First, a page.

Glossary of Terms
The fee a college charges you to apply to their institution. The amount varies from one college to the next.
It may take 2-5 years to achieve an Associate’s degree. In order to complete an associate degree, you will need to complete 60 or more credits.
Often called a four-year degree program, a bachelor’s degree is granted for completion of a course of study usually requiring 120-128 semester credits. You cannot get a bachelor’s degree at a two-year community college: however, you may be able to put your credits from the associate degree towards a bachelor’s degree.
A unique identification number assigned to high schools and colleges by the College Board. Joliet Central’s Code is 142385
Common Application (Common App)
A standard application form accepted by all colleges that are members of the Common Application association. You can fill out this application once and submit it to anyone — or several — of the nearly 900 colleges that accept it.
A two-year post-secondary institution that offers associates degrees. Students who earn their associate degree at a community college can transfer to a four-year college or university to earn their bachelor’s degree. For example: Joliet Junior College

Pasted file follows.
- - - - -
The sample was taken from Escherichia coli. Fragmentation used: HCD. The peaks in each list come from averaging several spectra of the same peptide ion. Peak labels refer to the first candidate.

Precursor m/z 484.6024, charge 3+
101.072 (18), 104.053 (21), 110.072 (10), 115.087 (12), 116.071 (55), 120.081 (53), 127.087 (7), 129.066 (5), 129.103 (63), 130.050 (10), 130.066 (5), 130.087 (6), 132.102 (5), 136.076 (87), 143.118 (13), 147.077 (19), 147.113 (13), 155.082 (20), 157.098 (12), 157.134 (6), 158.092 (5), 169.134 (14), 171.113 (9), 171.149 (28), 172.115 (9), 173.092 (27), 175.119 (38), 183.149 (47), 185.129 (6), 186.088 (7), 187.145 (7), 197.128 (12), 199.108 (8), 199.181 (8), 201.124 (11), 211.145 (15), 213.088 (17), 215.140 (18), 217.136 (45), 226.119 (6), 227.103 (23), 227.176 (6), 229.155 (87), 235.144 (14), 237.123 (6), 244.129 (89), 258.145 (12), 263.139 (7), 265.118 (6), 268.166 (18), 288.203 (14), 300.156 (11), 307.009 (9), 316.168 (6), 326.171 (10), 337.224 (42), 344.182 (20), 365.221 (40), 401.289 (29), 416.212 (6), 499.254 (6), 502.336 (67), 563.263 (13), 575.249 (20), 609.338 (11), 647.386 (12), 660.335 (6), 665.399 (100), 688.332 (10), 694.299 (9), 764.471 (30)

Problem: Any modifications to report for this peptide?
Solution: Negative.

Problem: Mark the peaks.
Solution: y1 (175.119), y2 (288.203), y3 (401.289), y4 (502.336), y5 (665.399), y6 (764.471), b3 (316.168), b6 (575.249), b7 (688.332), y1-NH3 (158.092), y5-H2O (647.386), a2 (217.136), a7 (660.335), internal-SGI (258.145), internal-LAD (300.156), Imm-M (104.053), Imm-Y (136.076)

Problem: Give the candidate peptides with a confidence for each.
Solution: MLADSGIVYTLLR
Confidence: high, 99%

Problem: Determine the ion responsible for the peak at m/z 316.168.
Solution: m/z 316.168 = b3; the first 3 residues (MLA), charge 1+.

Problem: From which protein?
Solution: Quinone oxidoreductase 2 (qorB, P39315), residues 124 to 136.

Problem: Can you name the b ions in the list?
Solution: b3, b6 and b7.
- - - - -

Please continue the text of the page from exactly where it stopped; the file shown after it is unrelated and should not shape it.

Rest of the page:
Early Action (EA)
An application process to apply and receive a decision earlier than the Regular Decision
notification date. EA is “non-binding” and you have no obligation to enroll and will have until May 1 to consider the offer and confirm your enrollment.
Early Decision (ED)
A “binding” application process by which you commit to enrolling in a certain college if you’re admitted. You can apply to other colleges, but only apply ED to one college. If admitted, you must withdraw your other applications.
The Free Application for Federal Student Aid is used to determine your eligibility for federal, state, and college-sponsored financial aid. This includes grants, educational loans, and work-study programs. Be sure to visit the FAFSA website for more information.
A request to the college to remove the application fee. Using either the Common App fee waiver, which your counselor must confirm, or a college-specific fee waiver, you will not be required to pay the fee to submit your application.
(Federal Education Right To Privacy Act) Enacted by the federal government, FERPA protects students' privacy and confidentiality by placing certain restrictions on the disclosure of educational records and information.